// It stores a set of systems that require a permit for entry
public class PermitSystems : IPermitSystems
{
    HashSet<int> _permitRequiredSystemIds = new HashSet<int>();

    // Accept Visitors here
    public void AcceptPopulator(IPopulatorVisitor populatorVisitor)
    {
        populatorVisitor.PopulateVisit(_permitRequiredSystemIds);
    }

    public bool PermitRequired(int systemId)
    {
        bool res = _permitRequiredSystemIds.Contains(systemId);
        return res;
    }
}

The Visitor class, this has removed the responsibility for deserialising the permit data from the the PermitSystems class. In this case the data is stored in 'JSonl' form, but it could be stored in other formats and a different visitor would be provided

public class PermitSystemsJsonlDeserialiserVisitor 
    : IPopulatorVisitor
{
    FileInfo _jsonlFilePath;

    public void Initialise(string jsonlFilePath)
    {
        _jsonlFilePath = new FileInfo(jsonlFilePath);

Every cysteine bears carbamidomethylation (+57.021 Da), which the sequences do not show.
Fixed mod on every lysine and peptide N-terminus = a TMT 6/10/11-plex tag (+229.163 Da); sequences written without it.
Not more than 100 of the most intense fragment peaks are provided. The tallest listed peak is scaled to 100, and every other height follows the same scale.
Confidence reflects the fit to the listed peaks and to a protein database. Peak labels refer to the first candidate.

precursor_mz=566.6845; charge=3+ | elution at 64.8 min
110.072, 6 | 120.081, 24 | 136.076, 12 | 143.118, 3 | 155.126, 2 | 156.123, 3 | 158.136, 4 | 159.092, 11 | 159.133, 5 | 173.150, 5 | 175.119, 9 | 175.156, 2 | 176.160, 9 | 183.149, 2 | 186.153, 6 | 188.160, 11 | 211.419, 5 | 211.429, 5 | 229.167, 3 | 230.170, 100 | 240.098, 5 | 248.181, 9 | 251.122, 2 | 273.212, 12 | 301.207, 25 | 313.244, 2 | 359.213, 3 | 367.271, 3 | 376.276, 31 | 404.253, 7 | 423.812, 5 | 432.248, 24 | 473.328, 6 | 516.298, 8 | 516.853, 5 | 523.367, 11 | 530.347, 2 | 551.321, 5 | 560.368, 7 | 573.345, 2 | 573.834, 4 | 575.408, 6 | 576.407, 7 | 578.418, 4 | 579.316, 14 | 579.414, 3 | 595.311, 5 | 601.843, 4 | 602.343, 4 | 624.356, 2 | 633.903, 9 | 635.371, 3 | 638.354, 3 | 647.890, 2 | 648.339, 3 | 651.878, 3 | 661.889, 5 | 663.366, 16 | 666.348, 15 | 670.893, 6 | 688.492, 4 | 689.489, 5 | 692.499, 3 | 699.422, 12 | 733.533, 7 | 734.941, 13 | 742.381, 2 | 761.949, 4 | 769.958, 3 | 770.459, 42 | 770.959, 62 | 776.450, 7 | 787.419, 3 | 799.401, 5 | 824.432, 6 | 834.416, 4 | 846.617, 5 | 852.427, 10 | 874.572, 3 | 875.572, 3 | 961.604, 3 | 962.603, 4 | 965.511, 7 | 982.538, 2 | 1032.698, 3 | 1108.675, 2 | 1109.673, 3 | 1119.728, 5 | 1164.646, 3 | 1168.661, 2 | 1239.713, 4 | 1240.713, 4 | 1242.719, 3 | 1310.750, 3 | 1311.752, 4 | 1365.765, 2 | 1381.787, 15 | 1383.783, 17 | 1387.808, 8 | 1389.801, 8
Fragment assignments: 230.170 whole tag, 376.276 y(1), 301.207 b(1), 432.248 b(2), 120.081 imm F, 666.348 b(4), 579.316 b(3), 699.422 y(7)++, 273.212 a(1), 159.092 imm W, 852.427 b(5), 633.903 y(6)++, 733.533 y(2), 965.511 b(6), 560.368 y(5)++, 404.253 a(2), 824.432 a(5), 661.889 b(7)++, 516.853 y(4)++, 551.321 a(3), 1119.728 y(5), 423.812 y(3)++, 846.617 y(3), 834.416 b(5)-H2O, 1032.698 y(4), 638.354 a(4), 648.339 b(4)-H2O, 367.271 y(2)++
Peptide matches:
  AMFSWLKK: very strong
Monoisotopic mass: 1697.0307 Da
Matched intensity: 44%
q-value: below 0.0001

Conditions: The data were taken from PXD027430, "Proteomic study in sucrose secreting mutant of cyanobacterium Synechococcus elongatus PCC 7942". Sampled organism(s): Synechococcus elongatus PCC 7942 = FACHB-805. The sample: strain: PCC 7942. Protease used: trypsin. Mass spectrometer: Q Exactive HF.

}

    public void PopulateVisit(ISet<int> permitSystemsSet)
    {
        List permitReqdSystems;
        if (_jsonlFilePath.TryLoadFromJson(out permitReqdSystems))
        {
            if (permitReqdSystems != null)
            {
                PopulateImpl(permitSystemsSet, permitReqdSystems);
            }
        }
    }

    private static void PopulateImpl(ISet<int> permitSystemsSet, 
        List permitReqdSystems)
    {
        foreach (var sys in permitReqdSystems)
        {
            Trace.WriteLine(" Permit required for id=" + sys.id + " name=" + sys.name +
                            " permitRequired=" + sys.permitRequired);
            permitSystemsSet.Add(sys.id);
        }
    }
}